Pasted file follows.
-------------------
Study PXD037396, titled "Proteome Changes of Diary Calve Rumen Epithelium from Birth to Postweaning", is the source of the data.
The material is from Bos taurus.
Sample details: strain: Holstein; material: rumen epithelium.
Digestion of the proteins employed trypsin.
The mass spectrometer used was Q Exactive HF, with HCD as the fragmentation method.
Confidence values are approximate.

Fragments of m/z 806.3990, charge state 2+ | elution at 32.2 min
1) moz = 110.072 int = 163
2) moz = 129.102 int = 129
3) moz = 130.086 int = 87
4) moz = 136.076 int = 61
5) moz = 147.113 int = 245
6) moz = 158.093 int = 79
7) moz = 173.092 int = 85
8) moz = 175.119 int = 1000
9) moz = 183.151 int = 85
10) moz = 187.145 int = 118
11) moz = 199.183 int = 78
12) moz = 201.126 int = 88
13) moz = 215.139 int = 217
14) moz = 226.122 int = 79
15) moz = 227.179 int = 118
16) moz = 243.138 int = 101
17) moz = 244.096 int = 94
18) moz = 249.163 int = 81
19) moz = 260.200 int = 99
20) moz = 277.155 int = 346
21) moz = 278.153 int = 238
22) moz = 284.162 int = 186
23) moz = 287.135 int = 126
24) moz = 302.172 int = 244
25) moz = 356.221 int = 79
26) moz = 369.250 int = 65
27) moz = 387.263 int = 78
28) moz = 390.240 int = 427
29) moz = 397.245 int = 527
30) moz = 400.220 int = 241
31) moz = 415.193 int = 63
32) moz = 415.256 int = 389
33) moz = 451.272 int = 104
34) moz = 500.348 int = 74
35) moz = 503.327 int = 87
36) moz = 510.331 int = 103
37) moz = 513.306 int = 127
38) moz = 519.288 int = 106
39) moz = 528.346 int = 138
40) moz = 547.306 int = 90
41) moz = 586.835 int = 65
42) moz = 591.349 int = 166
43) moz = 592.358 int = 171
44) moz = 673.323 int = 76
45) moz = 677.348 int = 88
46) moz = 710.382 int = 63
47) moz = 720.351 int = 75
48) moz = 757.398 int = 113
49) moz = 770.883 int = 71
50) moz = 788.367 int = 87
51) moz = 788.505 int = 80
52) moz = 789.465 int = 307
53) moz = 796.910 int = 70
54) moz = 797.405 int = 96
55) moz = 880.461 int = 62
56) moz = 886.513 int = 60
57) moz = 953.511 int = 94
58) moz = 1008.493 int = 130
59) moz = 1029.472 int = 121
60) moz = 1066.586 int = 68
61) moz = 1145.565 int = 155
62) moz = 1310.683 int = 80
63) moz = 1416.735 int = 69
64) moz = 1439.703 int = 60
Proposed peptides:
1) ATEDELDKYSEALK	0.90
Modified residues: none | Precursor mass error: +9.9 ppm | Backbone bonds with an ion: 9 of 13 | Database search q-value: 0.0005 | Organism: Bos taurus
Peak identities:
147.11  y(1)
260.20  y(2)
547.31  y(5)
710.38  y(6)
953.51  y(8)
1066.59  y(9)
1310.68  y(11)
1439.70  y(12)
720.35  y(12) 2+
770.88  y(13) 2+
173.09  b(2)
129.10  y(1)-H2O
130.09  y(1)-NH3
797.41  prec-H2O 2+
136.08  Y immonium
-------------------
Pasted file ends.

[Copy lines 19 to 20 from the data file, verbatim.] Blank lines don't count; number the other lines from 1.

12) moz = 201.126 int = 88
13) moz = 215.139 int = 217